The text of my welcome from the programme for the 2013 Naace Conference.
It has been an interesting year for those concerned with advancing education through technology.
The relentless pressure of Moore’s Law makes for a fresh wave of devices and desires. More and more pupils have smart phones. More and more pupils, and teachers, have tablets. Increasing numbers of schools are finding ways to provide 1:1 access to technology, either as class sets, loaned devices or permitting pupils to use their own computers, in one form factor or another. Ubiquitous access to the whole of the web is transformative for learning, but it’s only in the schools at the cutting edge, such as those recognised in Naace’s Impact and 3rd Millennium Learning awards that we see evidence of this being transformative for schooling too. I’m hopeful that what’s innovative this year will be commonplace before long.
At conference last year, we heard about a server-free school. We see more and more areas of applications which were once confined to the desktop or laptop now routinely delivered over the web. This opens up so many opportunities for genuinely collaborative work, with the network, in both human and technical senses, becoming the real locus of learning. Whilst techno-enthusiasts like me see this positively, I think we would be in danger of failing in our duty as educators if we didn’t encourage pupils to adopt a critical stance, asking questions about data security, privacy, identity, ownership and trust. To be digitally literate must include an understanding of managing risks and making the most of opportunities, as well as staying safe.
Alongside the fresh opportunities which new technologies and innovative practice present across and beyond the whole school curriculum, the year has also seen the development and publication of a new National Curriculum programme of study for computing. Thankfully, this is still in draft, with the public consultation closing on 16th April. Naace contributed to the development of the document, although it’s clear not all of our input made it through to the version released by the Secretary of State, and so we as an association will be responding, but I hope that all fellows, members and sponsoring partners will also take time to make their views clear.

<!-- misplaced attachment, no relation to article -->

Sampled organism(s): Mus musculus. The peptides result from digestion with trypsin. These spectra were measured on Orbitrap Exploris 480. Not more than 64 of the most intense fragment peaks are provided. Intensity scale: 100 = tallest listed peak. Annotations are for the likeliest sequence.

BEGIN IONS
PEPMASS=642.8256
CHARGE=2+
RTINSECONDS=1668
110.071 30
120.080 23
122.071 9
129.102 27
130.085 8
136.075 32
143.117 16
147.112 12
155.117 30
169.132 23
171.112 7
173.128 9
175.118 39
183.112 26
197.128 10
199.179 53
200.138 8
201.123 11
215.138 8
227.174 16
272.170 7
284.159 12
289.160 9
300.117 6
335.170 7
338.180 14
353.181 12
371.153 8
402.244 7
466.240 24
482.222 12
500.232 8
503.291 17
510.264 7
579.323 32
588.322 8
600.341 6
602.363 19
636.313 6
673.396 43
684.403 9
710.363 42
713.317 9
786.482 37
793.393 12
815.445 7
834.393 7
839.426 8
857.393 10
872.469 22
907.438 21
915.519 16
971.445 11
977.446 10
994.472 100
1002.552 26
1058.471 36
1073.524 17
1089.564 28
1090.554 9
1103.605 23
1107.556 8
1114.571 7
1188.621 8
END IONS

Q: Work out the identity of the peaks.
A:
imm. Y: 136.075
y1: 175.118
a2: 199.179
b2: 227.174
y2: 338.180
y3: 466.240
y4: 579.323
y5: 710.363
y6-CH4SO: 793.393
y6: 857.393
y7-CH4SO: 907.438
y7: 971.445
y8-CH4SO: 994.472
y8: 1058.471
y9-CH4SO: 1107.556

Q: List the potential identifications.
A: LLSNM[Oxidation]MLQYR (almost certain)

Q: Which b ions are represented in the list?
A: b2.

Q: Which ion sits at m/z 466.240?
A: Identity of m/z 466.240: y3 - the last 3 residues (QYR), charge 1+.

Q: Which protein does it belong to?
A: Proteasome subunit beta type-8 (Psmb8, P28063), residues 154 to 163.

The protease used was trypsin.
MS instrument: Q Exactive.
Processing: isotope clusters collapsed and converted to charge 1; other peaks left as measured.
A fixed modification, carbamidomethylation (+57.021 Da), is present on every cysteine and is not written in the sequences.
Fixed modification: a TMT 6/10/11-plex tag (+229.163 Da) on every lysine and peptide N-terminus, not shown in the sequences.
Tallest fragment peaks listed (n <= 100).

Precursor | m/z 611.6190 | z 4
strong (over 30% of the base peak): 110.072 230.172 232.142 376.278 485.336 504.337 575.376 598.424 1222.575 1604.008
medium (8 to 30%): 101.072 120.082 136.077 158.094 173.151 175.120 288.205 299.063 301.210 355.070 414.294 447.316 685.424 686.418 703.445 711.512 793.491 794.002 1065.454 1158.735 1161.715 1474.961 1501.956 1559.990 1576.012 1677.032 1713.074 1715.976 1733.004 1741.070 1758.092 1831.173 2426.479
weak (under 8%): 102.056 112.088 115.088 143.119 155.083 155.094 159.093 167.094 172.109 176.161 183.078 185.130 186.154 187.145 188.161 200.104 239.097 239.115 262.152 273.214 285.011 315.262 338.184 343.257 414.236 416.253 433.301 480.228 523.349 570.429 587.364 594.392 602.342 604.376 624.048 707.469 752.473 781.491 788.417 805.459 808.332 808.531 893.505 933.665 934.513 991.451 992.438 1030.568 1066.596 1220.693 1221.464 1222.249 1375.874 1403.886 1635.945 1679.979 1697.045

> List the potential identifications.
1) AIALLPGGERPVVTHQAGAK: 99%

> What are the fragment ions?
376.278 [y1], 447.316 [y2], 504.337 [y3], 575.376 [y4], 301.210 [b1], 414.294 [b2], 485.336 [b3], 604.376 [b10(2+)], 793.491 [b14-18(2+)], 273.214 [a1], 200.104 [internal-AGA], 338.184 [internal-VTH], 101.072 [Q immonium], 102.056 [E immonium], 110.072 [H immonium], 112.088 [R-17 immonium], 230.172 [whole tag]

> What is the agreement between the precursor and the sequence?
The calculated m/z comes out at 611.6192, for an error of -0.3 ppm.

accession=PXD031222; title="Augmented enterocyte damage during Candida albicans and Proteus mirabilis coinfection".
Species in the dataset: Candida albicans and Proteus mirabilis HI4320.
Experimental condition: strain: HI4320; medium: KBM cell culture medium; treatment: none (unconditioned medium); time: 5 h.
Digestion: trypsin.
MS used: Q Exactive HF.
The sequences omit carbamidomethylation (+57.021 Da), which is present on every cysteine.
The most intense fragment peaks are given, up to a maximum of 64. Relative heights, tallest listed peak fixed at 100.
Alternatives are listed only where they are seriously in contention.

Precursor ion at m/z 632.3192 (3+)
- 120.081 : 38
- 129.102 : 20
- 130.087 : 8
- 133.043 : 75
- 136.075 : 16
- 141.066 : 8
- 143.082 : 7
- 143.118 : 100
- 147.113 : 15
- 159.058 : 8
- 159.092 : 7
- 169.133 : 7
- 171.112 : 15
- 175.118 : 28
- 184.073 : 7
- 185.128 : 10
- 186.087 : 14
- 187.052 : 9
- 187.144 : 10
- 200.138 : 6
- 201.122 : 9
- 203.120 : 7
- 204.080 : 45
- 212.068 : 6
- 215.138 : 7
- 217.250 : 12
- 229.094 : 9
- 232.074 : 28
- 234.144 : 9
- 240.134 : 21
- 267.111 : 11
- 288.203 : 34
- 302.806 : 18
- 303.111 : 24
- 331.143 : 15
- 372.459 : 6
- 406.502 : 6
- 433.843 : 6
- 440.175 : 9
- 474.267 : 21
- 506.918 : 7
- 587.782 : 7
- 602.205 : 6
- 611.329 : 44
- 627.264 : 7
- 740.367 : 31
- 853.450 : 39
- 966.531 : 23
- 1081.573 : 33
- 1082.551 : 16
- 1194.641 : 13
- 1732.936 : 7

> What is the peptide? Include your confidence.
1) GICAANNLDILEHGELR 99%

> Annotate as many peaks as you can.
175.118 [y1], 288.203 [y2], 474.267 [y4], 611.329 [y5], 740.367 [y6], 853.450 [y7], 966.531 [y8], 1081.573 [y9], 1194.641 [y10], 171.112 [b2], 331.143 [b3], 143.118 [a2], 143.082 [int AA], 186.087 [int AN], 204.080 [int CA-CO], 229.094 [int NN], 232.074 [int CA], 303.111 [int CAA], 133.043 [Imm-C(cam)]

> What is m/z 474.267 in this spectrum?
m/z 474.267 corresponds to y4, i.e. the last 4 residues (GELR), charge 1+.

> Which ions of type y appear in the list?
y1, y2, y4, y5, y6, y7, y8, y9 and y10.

The move to a far greater emphasis on computer science on the National Curriculum presents fresh challenges and opportunities for Naace and its members, and this years conference provides many opportunities to consider these together. Naace though is concerned with far more than just one subject on the curriculum: our unifying vision is for the transformation that technology can bring to learning in all subject, and to education in its broadest sense.
The association is in good health. We are fortunate to have Mark Chambers as CEO, bringing great integrity, intelligence and insight to the role, and thus a fitting successor to Bernadette Brooks, who did so much to ensure the voice and vitality of the association. Naace’s board evolves too: I hand over, with some relief, to Lucinda Searle as chair in the sure knowledge that we’ll be in good hands, and Rachel Ager, Richard Allen and Julie Frankland retire from the board, having contributed much to the association, each in a way uniquely their own. Like many, I was thrilled by the high calibre of folks nominated for the board seats they vacate, and whichever way members have voted we know the new board will be able to draw on fresh ideas and wise counsel. The portfolio of services offered by Naace to members and the wider community continues to grow, with many in the sector looking to Naace for the clear and impartial advice that might once have been offered by government agencies: a role we can fulfil more than adequately.
The programme here for our two days together is exciting and packed with much that will sustain and motivate as we return from Leicester. I wish you all a good conference, and look forward to many interesting conversations.Share